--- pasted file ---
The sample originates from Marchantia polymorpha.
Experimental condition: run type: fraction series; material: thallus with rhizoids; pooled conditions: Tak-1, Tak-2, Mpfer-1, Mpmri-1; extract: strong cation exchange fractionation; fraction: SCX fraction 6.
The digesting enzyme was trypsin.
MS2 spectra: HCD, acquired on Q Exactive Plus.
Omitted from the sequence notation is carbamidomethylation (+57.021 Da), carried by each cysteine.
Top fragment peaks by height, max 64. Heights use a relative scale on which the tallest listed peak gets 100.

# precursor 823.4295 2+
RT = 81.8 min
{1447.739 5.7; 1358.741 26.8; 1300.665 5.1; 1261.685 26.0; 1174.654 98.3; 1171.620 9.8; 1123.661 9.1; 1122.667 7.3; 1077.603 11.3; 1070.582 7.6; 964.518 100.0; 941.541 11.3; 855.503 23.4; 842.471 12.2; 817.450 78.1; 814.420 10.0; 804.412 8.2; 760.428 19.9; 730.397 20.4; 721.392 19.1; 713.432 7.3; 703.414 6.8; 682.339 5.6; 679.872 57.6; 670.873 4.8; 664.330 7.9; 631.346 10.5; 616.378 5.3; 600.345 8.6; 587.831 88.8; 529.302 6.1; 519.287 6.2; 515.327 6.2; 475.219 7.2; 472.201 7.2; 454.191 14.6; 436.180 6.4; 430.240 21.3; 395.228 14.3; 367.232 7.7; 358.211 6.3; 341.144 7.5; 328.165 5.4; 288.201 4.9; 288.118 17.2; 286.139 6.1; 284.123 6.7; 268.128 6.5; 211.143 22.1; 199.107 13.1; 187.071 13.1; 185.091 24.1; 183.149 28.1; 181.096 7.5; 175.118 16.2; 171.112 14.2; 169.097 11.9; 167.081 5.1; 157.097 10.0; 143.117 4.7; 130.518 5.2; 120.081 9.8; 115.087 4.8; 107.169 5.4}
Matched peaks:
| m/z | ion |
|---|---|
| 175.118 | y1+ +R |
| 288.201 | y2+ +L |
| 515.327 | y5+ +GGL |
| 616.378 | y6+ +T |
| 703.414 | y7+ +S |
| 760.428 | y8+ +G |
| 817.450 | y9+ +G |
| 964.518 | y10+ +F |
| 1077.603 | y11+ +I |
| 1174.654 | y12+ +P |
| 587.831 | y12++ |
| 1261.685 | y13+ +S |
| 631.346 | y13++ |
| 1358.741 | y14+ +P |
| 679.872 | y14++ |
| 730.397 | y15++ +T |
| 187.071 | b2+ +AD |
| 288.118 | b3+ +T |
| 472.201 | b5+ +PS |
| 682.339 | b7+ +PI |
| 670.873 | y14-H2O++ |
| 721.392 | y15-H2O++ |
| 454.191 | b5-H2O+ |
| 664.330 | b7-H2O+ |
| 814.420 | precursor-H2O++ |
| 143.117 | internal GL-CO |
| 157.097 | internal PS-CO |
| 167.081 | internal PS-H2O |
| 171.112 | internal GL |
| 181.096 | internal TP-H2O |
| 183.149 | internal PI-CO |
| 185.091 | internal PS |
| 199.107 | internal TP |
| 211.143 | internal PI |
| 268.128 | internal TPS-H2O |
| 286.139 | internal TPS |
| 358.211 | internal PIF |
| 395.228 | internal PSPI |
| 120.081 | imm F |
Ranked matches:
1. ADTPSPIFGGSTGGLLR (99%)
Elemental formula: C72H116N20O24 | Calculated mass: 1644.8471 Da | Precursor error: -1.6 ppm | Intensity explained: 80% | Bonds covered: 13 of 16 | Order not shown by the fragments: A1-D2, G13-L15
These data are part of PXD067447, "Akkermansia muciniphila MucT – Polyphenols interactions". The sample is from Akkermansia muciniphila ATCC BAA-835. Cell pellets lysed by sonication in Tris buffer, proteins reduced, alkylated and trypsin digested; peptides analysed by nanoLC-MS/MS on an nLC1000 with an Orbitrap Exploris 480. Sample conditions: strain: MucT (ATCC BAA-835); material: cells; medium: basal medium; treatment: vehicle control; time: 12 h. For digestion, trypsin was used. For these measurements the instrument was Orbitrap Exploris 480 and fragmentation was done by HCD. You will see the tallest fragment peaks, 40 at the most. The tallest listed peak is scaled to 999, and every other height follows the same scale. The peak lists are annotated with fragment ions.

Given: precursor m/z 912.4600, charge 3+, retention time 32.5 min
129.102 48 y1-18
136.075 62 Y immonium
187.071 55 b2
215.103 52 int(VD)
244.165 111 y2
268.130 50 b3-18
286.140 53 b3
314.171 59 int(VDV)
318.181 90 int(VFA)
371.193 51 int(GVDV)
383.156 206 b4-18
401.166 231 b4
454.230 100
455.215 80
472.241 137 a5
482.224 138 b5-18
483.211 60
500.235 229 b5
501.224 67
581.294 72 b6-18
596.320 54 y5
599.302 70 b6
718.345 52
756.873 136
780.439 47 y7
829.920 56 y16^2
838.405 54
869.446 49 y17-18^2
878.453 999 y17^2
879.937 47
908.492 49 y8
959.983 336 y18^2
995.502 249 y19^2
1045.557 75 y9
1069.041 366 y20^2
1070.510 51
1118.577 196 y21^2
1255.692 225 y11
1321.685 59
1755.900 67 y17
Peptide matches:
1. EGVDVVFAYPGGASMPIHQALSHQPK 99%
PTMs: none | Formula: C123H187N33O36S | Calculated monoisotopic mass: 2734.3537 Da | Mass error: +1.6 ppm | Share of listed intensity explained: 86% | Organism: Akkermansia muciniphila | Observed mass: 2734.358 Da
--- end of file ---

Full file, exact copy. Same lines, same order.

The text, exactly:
The sample originates from Marchantia polymorpha.
Experimental condition: run type: fraction series; material: thallus with rhizoids; pooled conditions: Tak-1, Tak-2, Mpfer-1, Mpmri-1; extract: strong cation exchange fractionation; fraction: SCX fraction 6.
The digesting enzyme was trypsin.
MS2 spectra: HCD, acquired on Q Exactive Plus.
Omitted from the sequence notation is carbamidomethylation (+57.021 Da), carried by each cysteine.
Top fragment peaks by height, max 64. Heights use a relative scale on which the tallest listed peak gets 100.

# precursor 823.4295 2+
RT = 81.8 min
{1447.739 5.7; 1358.741 26.8; 1300.665 5.1; 1261.685 26.0; 1174.654 98.3; 1171.620 9.8; 1123.661 9.1; 1122.667 7.3; 1077.603 11.3; 1070.582 7.6; 964.518 100.0; 941.541 11.3; 855.503 23.4; 842.471 12.2; 817.450 78.1; 814.420 10.0; 804.412 8.2; 760.428 19.9; 730.397 20.4; 721.392 19.1; 713.432 7.3; 703.414 6.8; 682.339 5.6; 679.872 57.6; 670.873 4.8; 664.330 7.9; 631.346 10.5; 616.378 5.3; 600.345 8.6; 587.831 88.8; 529.302 6.1; 519.287 6.2; 515.327 6.2; 475.219 7.2; 472.201 7.2; 454.191 14.6; 436.180 6.4; 430.240 21.3; 395.228 14.3; 367.232 7.7; 358.211 6.3; 341.144 7.5; 328.165 5.4; 288.201 4.9; 288.118 17.2; 286.139 6.1; 284.123 6.7; 268.128 6.5; 211.143 22.1; 199.107 13.1; 187.071 13.1; 185.091 24.1; 183.149 28.1; 181.096 7.5; 175.118 16.2; 171.112 14.2; 169.097 11.9; 167.081 5.1; 157.097 10.0; 143.117 4.7; 130.518 5.2; 120.081 9.8; 115.087 4.8; 107.169 5.4}
Matched peaks:
| m/z | ion |
|---|---|
| 175.118 | y1+ +R |
| 288.201 | y2+ +L |
| 515.327 | y5+ +GGL |
| 616.378 | y6+ +T |
| 703.414 | y7+ +S |
| 760.428 | y8+ +G |
| 817.450 | y9+ +G |
| 964.518 | y10+ +F |
| 1077.603 | y11+ +I |
| 1174.654 | y12+ +P |
| 587.831 | y12++ |
| 1261.685 | y13+ +S |
| 631.346 | y13++ |
| 1358.741 | y14+ +P |
| 679.872 | y14++ |
| 730.397 | y15++ +T |
| 187.071 | b2+ +AD |
| 288.118 | b3+ +T |
| 472.201 | b5+ +PS |
| 682.339 | b7+ +PI |
| 670.873 | y14-H2O++ |
| 721.392 | y15-H2O++ |
| 454.191 | b5-H2O+ |
| 664.330 | b7-H2O+ |
| 814.420 | precursor-H2O++ |
| 143.117 | internal GL-CO |
| 157.097 | internal PS-CO |
| 167.081 | internal PS-H2O |
| 171.112 | internal GL |
| 181.096 | internal TP-H2O |
| 183.149 | internal PI-CO |
| 185.091 | internal PS |
| 199.107 | internal TP |
| 211.143 | internal PI |
| 268.128 | internal TPS-H2O |
| 286.139 | internal TPS |
| 358.211 | internal PIF |
| 395.228 | internal PSPI |
| 120.081 | imm F |
Ranked matches:
1. ADTPSPIFGGSTGGLLR (99%)
Elemental formula: C72H116N20O24 | Calculated mass: 1644.8471 Da | Precursor error: -1.6 ppm | Intensity explained: 80% | Bonds covered: 13 of 16 | Order not shown by the fragments: A1-D2, G13-L15
These data are part of PXD067447, "Akkermansia muciniphila MucT – Polyphenols interactions". The sample is from Akkermansia muciniphila ATCC BAA-835. Cell pellets lysed by sonication in Tris buffer, proteins reduced, alkylated and trypsin digested; peptides analysed by nanoLC-MS/MS on an nLC1000 with an Orbitrap Exploris 480. Sample conditions: strain: MucT (ATCC BAA-835); material: cells; medium: basal medium; treatment: vehicle control; time: 12 h. For digestion, trypsin was used. For these measurements the instrument was Orbitrap Exploris 480 and fragmentation was done by HCD. You will see the tallest fragment peaks, 40 at the most. The tallest listed peak is scaled to 999, and every other height follows the same scale. The peak lists are annotated with fragment ions.

Given: precursor m/z 912.4600, charge 3+, retention time 32.5 min
129.102 48 y1-18
136.075 62 Y immonium
187.071 55 b2
215.103 52 int(VD)
244.165 111 y2
268.130 50 b3-18
286.140 53 b3
314.171 59 int(VDV)
318.181 90 int(VFA)
371.193 51 int(GVDV)
383.156 206 b4-18
401.166 231 b4
454.230 100
455.215 80
472.241 137 a5
482.224 138 b5-18
483.211 60
500.235 229 b5
501.224 67
581.294 72 b6-18
596.320 54 y5
599.302 70 b6
718.345 52
756.873 136
780.439 47 y7
829.920 56 y16^2
838.405 54
869.446 49 y17-18^2
878.453 999 y17^2
879.937 47
908.492 49 y8
959.983 336 y18^2
995.502 249 y19^2
1045.557 75 y9
1069.041 366 y20^2
1070.510 51
1118.577 196 y21^2
1255.692 225 y11
1321.685 59
1755.900 67 y17
Peptide matches:
1. EGVDVVFAYPGGASMPIHQALSHQPK 99%
PTMs: none | Formula: C123H187N33O36S | Calculated monoisotopic mass: 2734.3537 Da | Mass error: +1.6 ppm | Share of listed intensity explained: 86% | Organism: Akkermansia muciniphila | Observed mass: 2734.358 Da